1. JAMA. 2018 Apr 24;319(16):1705-1716. doi: 10.1001/jama.2017.21962.

Interventions to Prevent Falls in Older Adults: Updated Evidence Report and
Systematic Review for the US Preventive Services Task Force.

Guirguis-Blake JM(1)(2), Michael YL(3), Perdue LA(1), Coppola EL(1), Beil TL(1).

Author information: 
(1)Kaiser Permanente Research Affiliates Evidence-based Practice Center, Center
for Health Research, Kaiser Permanente, Portland, Oregon.
(2)Department of Family Medicine, University of Washington, Tacoma.
(3)Dornsife School of Public Health, Drexel University, Philadelphia,
Pennsylvania.

Importance: Falls are the most common cause of injury-related morbidity and
mortality among older adults.
Objective: To systematically review literature on the effectiveness and harms of 
fall prevention interventions in community-dwelling older adults to inform the US
Preventive Services Task Force.
Data Sources: MEDLINE, PubMed, Cumulative Index for Nursing and Allied Health
Literature, and Cochrane Central Register of Controlled Trials for relevant
English-language literature published through August 2016, with ongoing
surveillance through February 7, 2018.
Study Selection: Randomized clinical trials of interventions to prevent falls in 
community-dwelling adults 65 years and older.
Data Extraction and Synthesis: Independent critical appraisal and data
abstraction by 2 reviewers. Random-effects meta-analyses using the method of
DerSimonian and Laird.
Main Outcomes and Measures: Number of falls (number of unexpected events in which
a person comes to rest on the ground, floor, or lower level), people experiencing
1 or more falls, injurious falls, people experiencing injurious falls, fractures,
people experiencing fractures, mortality, hospitalizations,
institutionalizations, changes in disability, and treatment harms.
Results: Sixty-two randomized clinical trials (N = 35 058) examining 7 fall
prevention intervention types were identified. This article focused on the 3 most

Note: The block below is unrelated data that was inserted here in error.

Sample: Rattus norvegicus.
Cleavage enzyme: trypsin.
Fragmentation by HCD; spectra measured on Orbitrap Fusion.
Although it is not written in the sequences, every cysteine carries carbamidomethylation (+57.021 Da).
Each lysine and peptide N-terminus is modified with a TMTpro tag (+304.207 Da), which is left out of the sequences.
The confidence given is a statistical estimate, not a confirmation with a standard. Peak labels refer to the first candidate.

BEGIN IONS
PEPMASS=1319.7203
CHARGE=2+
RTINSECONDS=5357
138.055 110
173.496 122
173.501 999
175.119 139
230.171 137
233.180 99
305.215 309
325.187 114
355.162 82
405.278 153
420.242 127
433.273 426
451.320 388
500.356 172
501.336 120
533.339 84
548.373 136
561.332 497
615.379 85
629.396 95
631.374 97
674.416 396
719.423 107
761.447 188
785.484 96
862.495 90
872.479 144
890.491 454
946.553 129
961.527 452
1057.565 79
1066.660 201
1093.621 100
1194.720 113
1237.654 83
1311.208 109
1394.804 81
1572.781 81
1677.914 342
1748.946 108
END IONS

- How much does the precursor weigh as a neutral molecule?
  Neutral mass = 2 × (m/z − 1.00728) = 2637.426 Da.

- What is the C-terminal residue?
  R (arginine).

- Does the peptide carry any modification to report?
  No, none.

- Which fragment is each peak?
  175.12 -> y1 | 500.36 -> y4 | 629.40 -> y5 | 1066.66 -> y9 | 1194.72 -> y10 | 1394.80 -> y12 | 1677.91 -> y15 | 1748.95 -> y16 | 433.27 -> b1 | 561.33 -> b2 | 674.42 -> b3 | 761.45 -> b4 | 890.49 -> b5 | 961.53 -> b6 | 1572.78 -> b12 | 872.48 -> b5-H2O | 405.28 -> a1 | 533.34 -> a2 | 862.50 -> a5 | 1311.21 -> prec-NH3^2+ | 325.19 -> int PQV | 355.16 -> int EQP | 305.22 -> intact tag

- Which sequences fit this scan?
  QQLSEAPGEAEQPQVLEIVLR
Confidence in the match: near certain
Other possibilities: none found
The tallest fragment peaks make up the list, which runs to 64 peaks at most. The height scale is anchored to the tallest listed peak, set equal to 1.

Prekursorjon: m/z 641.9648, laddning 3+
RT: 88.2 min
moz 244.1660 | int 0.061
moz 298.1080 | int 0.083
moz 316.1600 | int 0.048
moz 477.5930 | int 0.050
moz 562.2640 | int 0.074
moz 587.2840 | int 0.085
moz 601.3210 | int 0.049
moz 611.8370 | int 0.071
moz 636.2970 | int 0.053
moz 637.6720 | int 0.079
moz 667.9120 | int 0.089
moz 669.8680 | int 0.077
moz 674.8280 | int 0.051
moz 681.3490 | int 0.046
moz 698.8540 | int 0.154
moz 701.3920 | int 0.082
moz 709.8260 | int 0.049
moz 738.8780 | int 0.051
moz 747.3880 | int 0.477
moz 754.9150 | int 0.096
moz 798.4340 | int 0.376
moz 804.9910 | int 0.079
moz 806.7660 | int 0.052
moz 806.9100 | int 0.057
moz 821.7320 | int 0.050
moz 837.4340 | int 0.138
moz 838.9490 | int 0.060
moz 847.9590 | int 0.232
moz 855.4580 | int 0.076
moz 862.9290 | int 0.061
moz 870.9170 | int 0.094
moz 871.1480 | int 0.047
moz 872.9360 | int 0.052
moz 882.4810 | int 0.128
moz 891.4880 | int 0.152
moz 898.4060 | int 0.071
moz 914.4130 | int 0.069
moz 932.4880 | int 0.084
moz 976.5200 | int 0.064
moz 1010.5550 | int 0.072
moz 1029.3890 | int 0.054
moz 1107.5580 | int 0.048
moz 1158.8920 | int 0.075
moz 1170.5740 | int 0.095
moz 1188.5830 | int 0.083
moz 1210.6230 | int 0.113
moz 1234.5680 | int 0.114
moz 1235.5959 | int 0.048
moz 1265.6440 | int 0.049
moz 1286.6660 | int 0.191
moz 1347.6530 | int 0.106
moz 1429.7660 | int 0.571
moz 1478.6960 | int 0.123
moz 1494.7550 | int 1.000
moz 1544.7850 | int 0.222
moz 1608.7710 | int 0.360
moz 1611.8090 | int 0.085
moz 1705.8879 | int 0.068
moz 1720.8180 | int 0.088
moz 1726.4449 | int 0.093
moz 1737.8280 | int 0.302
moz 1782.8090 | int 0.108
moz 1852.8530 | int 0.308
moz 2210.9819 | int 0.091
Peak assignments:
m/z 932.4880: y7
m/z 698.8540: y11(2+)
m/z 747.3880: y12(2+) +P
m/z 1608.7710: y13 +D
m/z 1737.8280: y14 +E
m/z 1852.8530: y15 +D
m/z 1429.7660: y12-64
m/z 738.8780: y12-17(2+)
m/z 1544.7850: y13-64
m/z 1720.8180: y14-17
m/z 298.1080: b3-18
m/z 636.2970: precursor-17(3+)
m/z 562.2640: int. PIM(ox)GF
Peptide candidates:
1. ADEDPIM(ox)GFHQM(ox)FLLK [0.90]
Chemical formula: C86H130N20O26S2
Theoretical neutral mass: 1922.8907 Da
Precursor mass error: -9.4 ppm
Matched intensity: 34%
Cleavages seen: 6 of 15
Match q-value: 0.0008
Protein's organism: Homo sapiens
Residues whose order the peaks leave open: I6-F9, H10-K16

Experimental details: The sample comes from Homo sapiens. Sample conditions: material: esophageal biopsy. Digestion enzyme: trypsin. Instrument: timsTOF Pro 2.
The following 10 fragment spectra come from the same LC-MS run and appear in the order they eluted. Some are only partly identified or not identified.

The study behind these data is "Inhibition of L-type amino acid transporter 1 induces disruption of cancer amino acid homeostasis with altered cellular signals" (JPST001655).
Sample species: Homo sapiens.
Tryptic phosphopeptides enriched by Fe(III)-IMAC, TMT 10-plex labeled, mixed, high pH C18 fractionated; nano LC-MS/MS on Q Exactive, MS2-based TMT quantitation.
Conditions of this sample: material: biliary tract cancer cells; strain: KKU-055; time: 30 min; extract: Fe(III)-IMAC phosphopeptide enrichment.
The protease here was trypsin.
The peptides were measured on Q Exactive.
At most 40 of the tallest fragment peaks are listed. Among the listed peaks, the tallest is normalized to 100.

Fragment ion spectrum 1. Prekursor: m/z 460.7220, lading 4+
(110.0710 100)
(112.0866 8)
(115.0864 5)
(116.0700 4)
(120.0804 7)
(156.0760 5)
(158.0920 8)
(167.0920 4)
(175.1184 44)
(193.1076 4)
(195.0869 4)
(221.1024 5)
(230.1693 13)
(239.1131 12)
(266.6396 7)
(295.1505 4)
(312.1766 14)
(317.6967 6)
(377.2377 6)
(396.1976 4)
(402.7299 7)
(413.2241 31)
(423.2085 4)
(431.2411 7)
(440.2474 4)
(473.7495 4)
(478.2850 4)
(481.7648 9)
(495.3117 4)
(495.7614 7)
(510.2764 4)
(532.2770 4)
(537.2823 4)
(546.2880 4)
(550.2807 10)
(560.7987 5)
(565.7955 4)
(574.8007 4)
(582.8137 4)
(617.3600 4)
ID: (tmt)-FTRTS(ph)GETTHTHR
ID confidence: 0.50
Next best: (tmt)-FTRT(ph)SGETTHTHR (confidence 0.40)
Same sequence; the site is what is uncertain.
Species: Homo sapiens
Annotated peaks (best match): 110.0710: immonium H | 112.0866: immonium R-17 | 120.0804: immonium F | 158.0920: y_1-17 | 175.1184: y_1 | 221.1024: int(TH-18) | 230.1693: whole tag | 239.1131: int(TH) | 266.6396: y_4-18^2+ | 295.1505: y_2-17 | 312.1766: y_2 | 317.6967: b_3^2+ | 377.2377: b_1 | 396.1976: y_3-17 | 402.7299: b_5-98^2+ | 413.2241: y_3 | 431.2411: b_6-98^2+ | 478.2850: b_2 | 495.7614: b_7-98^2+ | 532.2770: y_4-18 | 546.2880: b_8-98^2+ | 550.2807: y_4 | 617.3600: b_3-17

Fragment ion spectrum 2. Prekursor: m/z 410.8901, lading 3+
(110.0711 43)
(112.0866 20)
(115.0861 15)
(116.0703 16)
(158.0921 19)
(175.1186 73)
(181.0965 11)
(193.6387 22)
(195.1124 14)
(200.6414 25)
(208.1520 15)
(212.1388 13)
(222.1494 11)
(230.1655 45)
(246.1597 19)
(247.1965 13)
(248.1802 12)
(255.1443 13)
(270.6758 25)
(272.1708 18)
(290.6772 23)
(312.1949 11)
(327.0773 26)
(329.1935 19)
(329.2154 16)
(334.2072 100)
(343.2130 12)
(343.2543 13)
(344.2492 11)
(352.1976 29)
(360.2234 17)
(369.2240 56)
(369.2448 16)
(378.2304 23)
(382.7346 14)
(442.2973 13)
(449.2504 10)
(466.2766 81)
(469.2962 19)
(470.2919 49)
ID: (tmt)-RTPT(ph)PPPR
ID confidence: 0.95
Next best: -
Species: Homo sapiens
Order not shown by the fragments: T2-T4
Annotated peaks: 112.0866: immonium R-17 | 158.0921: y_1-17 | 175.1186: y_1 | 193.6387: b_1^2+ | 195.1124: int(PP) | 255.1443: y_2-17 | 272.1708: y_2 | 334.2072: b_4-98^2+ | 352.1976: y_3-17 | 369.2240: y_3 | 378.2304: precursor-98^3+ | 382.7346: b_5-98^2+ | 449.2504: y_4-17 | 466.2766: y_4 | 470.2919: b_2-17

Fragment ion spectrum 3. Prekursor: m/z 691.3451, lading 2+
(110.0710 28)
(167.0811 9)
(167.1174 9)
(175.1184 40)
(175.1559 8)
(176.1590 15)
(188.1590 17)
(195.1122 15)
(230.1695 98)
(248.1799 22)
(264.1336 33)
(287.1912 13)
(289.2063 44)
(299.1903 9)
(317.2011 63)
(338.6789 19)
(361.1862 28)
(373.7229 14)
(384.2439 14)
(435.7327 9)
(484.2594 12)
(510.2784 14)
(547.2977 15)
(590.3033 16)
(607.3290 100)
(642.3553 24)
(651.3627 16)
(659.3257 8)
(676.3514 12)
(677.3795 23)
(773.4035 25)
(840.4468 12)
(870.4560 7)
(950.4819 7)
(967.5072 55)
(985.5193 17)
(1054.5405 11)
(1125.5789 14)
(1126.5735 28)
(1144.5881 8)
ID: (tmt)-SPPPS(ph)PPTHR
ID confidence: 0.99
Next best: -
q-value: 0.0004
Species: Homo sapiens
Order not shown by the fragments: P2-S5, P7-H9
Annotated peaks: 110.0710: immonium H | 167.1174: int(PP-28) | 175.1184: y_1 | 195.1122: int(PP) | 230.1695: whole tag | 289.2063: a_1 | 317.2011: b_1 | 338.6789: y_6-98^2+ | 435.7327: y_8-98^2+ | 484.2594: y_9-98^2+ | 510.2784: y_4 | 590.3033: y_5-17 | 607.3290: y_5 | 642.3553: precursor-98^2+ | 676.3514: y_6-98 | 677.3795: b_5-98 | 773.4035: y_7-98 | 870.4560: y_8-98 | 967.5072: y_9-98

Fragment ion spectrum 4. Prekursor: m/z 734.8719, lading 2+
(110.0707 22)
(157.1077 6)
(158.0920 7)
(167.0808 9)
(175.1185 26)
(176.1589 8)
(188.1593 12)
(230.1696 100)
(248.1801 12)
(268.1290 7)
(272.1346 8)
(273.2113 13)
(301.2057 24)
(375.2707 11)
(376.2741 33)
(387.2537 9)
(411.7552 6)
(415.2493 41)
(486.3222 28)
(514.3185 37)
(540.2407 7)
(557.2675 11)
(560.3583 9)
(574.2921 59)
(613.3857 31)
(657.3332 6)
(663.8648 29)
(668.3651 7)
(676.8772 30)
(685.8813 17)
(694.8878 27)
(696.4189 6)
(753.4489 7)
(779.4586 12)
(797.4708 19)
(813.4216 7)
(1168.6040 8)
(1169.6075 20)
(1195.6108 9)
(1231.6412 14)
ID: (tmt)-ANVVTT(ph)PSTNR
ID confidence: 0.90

commonly studied intervention types: multifactorial (customized interventions
based on initial comprehensive individualized falls risk assessment) (26 trials
[n = 15 506]), exercise (21 trials [n = 7297]), and vitamin D supplementation (7 
trials [n = 7531]). Multifactorial intervention trials were associated with a
reduction in falls (incidence rate ratio [IRR], 0.79 [95% CI, 0.68-0.91]) but
were not associated with a reduction in other fall-related morbidity and
mortality outcomes. Exercise trials were associated with statistically
significant reductions in people experiencing a fall (relative risk, 0.89 [95% 13
CI, 0.81-0.97]) and injurious falls (IRR, 0.81 [95% CI, 0.73-0.90]) and with a
statistically nonsignificant reduction in falls (IRR, 0.87 [95% CI, 0.75-1.00])
but showed no association with mortality. Few exercise trials reported
fall-related fractures. Seven heterogeneous trials of vitamin D formulations
(with or without calcium) showed mixed results. One trial of annual high-dose
cholecalciferol (500 000 IU), which has not been replicated, showed an increase
in falls, people experiencing a fall, and injuries, while 1 trial of calcitriol
showed a reduction in falls and people experiencing a fall; the remaining 5
trials showed no significant difference in falls, people experiencing a fall, or 
injuries. Harms of multifactorial and exercise trials were rarely reported but
generally included minor musculoskeletal injuries.
Conclusions and Relevance: Multifactorial and exercise interventions were
associated with fall-related benefit, but evidence was most consistent across
multiple fall-related outcomes for exercise. Vitamin D supplementation
interventions had mixed results, with a high dose being associated with higher
rates of fall-related outcomes.

DOI: 10.1001/jama.2017.21962 
PMID: 29710140  [Indexed for MEDLINE]